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Fixing a heated rear window

There are a number of possible causes for a rear window heater not working, including a blown fuse , a broken or chafed wire, a faulty switch , a damaged heater element or a bad earth connection.

Modern heater elements
Rear window heaters fitted by manufacturers are printed on to the surface of the glass or stuck on with special adhesive. Small breaks in an element can be repaired with special conducting paint.

One of the most common and simple problems is a blown fuse. Find the fuse protecting the heated rear window circuit . On heaters fitted by the car manufacturer, the fuse is probably in the fusebox and protects other circuits too. After-market heaters have an in-line fuse fitted between the pick-up point for the live feed and the window heater switch.

Fuse check

Examine the fuse to see if it has blown. If it has, replace it and test the heater again: If the new fuse blows as soon as the heater switch is operated, there is a short circuit either in the switch or in wiring and you will have to check the switch and along the length of the wire to find it.

If the fuse looks intact, it is still worth replacing it to see if that solves the problem. But if the heater still fails to work, you will have to test the circuit with a test lamp.

Repairing heater element with conductive paint

One possible cause for the heater not to work is a break in an element. Check each element for signs of a break.
Thoroughly clean the glass round the break, taking care not to damage the element further.
Stick down some masking tape along each side of the broken element, along the length you intend to repair.
Apply a coat of conducting paint to the break. Leave it to dry for 20 minute, then apply a second coat. Remove the masking tape.

Test lamp check

Clip the lamp to a good earth point and probe the input side of the fuse. If the lamp fails to light, check the wiring between the battery and fuse for breaks or loose connections.

If the lamp lights, next check for current at the switch input terminal . If the lamp fails to light, check the condition of the wiring between the switch and the fuse.

Checking the relay
If your rear window heater was fitted by the car manufacturer, its electrical circuit will probably contain a relay — a small square or rectangular box usually located near the fusebox. To test that the relay is working, place your fingers on the relay box and operate the heater switch. The relay should vibrate or click. If it does not, it has failed and should be replaced.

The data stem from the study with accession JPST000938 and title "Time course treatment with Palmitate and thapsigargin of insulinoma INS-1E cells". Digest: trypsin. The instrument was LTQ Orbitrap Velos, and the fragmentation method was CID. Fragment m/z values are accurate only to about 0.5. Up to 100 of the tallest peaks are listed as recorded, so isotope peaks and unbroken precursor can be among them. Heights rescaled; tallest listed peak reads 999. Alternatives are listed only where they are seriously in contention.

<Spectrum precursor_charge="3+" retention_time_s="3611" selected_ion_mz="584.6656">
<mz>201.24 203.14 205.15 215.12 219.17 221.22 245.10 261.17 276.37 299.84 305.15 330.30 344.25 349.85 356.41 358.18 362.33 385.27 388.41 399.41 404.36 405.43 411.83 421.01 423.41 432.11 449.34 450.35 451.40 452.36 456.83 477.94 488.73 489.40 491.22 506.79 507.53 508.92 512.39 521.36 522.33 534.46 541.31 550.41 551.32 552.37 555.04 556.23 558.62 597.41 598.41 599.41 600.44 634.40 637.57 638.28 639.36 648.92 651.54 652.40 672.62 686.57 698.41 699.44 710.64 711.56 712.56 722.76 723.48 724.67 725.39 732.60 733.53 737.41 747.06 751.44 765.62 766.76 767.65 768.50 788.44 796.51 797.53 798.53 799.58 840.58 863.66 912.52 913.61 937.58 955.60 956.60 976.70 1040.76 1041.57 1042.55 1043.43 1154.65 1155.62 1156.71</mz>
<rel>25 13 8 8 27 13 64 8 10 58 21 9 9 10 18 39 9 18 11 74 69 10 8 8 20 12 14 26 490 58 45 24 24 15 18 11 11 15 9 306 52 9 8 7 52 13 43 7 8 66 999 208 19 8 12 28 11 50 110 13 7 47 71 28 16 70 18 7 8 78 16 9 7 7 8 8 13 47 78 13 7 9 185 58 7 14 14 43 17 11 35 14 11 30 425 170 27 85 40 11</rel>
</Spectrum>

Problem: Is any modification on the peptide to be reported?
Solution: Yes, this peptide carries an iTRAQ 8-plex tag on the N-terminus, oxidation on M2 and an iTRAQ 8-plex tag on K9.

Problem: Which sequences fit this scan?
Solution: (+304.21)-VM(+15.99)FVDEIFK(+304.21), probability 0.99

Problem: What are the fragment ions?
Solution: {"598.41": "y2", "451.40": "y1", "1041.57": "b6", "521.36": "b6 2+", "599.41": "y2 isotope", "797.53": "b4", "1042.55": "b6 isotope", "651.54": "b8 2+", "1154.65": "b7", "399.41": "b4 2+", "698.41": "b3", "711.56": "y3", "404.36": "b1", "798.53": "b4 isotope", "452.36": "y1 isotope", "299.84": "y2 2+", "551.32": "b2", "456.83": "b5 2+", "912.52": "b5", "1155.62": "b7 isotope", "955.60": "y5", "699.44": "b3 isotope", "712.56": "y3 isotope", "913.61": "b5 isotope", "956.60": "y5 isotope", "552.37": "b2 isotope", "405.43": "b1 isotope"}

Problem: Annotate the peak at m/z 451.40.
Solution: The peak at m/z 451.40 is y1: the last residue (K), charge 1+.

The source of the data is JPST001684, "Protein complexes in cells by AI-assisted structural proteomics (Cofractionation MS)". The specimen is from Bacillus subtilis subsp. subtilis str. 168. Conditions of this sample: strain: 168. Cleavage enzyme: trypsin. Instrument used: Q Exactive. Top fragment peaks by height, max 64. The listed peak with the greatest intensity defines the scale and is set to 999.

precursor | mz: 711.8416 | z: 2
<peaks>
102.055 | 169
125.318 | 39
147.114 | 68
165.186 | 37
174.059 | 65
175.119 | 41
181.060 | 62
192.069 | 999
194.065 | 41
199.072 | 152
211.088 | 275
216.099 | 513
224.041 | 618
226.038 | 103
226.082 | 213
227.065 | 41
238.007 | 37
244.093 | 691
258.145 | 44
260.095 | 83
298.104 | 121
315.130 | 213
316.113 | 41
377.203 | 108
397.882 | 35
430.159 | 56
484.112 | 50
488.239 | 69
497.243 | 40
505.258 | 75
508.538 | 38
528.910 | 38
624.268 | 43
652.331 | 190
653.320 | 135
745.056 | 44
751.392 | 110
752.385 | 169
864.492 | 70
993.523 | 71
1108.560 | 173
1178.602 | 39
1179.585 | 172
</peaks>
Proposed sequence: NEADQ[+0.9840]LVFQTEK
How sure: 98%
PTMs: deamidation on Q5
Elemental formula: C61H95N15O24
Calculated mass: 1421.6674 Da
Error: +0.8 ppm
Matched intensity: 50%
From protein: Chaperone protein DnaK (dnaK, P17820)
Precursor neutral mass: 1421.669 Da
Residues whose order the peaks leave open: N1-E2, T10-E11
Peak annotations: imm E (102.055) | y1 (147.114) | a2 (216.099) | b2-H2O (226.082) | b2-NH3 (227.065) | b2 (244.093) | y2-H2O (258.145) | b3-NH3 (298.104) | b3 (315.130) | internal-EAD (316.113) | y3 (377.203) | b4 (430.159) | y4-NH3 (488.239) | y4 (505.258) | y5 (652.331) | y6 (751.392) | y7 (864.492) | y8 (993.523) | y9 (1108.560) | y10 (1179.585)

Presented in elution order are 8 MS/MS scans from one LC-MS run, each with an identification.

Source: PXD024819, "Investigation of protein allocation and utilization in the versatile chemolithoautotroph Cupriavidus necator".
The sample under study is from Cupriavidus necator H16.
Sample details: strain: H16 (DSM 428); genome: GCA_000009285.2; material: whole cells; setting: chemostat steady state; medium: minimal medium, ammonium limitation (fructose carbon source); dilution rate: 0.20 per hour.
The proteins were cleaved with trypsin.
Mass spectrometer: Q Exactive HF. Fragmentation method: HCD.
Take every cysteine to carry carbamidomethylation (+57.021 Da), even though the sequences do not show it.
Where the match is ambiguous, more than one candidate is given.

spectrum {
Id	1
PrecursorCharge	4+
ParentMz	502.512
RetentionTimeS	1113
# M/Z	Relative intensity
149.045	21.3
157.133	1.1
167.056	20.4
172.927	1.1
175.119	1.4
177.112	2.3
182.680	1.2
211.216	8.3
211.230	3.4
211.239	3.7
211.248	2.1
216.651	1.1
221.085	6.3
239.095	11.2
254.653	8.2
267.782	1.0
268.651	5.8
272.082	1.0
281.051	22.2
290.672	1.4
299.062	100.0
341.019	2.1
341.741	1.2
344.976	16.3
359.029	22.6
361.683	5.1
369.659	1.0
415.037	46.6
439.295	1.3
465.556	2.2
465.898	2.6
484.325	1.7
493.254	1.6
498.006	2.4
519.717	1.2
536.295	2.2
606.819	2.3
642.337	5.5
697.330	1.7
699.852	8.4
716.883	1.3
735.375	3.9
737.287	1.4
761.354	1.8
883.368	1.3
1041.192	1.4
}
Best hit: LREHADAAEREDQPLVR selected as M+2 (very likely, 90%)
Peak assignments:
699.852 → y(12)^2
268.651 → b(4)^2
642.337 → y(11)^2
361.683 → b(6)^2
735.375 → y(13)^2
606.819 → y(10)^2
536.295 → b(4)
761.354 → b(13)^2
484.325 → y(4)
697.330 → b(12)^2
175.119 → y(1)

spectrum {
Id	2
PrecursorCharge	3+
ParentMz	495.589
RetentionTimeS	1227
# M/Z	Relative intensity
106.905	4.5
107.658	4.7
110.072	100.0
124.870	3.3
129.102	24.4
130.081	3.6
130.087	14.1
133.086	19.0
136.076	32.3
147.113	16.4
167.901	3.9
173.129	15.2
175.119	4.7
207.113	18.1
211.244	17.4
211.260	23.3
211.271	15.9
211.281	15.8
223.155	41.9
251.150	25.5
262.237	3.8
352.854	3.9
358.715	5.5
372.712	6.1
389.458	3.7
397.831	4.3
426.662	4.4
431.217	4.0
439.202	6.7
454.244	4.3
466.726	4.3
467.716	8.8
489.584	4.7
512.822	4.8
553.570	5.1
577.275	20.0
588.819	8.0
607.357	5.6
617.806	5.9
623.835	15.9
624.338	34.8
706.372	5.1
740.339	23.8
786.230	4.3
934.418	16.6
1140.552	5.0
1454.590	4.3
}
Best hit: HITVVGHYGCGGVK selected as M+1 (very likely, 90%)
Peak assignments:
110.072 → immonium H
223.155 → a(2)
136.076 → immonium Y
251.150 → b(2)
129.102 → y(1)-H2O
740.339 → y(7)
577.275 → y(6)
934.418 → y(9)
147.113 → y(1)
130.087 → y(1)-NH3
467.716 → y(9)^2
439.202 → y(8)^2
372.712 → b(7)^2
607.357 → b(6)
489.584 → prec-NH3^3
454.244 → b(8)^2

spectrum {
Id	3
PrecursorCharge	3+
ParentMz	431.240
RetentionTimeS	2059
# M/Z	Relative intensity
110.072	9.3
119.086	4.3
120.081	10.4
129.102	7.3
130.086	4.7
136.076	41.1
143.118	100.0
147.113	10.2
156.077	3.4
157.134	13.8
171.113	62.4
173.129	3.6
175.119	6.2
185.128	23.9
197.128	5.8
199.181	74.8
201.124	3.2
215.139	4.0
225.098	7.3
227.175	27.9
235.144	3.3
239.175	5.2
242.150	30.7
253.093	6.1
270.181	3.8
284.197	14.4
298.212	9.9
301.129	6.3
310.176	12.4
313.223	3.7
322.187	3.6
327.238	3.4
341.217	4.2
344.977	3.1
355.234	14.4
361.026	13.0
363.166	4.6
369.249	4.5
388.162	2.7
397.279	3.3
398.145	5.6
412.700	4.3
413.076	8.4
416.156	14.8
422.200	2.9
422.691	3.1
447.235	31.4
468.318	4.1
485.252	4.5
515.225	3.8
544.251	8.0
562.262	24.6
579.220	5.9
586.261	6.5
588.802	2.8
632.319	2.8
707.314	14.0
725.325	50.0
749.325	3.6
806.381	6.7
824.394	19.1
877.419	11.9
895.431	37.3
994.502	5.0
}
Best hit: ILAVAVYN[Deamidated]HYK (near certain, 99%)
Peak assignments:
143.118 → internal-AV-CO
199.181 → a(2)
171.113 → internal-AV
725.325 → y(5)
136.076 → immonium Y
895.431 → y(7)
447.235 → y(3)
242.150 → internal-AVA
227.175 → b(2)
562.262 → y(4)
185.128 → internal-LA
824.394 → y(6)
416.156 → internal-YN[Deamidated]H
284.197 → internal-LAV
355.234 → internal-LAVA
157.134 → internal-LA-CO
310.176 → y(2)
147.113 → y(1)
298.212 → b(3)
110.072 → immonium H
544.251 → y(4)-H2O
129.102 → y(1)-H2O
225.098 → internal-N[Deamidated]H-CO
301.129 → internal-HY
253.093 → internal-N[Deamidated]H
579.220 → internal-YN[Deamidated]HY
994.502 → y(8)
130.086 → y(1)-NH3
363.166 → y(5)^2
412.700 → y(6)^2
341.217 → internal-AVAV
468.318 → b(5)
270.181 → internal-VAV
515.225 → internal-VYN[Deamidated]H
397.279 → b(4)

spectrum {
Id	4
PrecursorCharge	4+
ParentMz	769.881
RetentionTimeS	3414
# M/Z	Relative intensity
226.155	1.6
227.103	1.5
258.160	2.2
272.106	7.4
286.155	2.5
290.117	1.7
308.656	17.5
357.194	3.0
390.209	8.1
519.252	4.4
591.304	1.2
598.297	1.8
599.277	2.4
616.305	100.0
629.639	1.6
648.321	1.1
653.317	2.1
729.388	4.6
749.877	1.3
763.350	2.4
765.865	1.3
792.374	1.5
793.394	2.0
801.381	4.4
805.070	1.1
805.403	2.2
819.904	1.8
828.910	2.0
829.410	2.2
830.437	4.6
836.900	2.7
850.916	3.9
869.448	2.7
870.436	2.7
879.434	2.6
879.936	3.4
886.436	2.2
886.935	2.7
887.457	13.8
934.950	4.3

If the lamp lights, touch the probe against the output terminal and turn the switch on. If the lamp now fails to light suspect a faulty switch. Look for signs of burning around the switch and check that it is not sloppy in operation. If the switch is faulty, fit a new one.

If the switch is working, next check between the switch and the heater element. Disconnect the wire where it joins the heater element and probe the wire with the test lamp. If no feed is evident trace the route of the wire back along the car and probe it at various intervals until you find the break or loose connection in the wire.

Element earth

If current is reaching the heater element, check the element earth wire. Make sure that the earth connection is clean and tight, and that the wire is not broken. If you see any corrosion around the earthing point, disconnect the wire, clean it off with wet-or-dry paper and smear vaseline over the area to prevent further corrosion.

Heater element

If you still cannot trace the fault, the problem must lie in the heater element itself. Look carefully at each element strip for any breaks. If you do find a break in one of the strips, you may be able to repair it depending on the type of heater.

Older heaters have their elements fitted inside the windscreen glass and in this case the heater can be replaced only by fitting a whole new window. Instead it is cheaper and more convenient to fit an after-market heater.

Modern heaters have the elements printed, or stuck, on to the screen with adhesive. They can be repaired using a special conducting paint, which is available from accessory shops.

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